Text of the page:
Philadelphia’s Bardo Pond return in June 2006 with Ticket Crystals – their sixth studio album and second for ATP Recordings. Completing a trilogy of work – first embarked on with 2001’s Dilate and centred with 2003’s On the Ellipse – Ticket Crystals resumes the quintet’s signature doom tempo, multi-layered drones while introducing a lighter pastoral, even Tudor-like feel, which rallies throughout against the band’s youthful riff petulance. Guitarist and founder member, Michael Gibbons, elaborates: “On The Ellipse was really influenced by the post 9/11 vibe, this one is the coming out of that... On this album we really investigated the dynamics between acoustic sound and heavy electrics.”
Recorded over two years at the band’s home studio, a handful of the tracks first came to light on Bardo Pond’s 2003 live UK dates alongside kindred spirits and former label mates, Mogwai. ”Yeah, most of the time we go out on the road before we record to get comfortable with the tracks,” remarks Gibbons. Fans of the space rock pioneers may already be familiar with much of the new material owing to the band’s well-publicised endorsement of bootleg recordings.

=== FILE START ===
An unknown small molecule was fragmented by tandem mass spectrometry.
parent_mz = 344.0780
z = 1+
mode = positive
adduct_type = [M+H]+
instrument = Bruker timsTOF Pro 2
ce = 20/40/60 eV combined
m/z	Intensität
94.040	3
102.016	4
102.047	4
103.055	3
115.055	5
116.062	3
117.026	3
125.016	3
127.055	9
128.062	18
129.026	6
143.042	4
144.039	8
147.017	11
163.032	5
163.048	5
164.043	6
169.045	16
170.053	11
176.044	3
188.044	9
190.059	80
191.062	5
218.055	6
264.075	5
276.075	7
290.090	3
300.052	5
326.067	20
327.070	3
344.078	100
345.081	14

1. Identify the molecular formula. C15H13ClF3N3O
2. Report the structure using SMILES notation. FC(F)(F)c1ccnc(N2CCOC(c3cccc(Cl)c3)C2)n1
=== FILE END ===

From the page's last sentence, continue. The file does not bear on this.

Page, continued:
Tracking down the elusive balance between extensive improvisation and acutely structured arrangements, Bardo Pond’s latest long-player, Ticket Crystals, includes the spellbinding Moonshine (a ten-minute plus ethereal expedition that immediately recalls the acoustic intricacy of Led Zeppelin III coupled with the contemporary quirkiness of Coco Rosie) and live favourite and album opener, Destroying Angel, which only just manages to contain the sheer force of the brothers Gibbons amplification and vocalist and flautist Isobel Sollenberger‘s haunting and occasionally terrifying tones. Also featured on the album is the band’s unique reworking of The Beatles’ White Album classic, Cry Baby Cry, which was originally recorded for and broadcast by the BBC as part of their commemorations of the 25th anniversary of John Lennon’s death.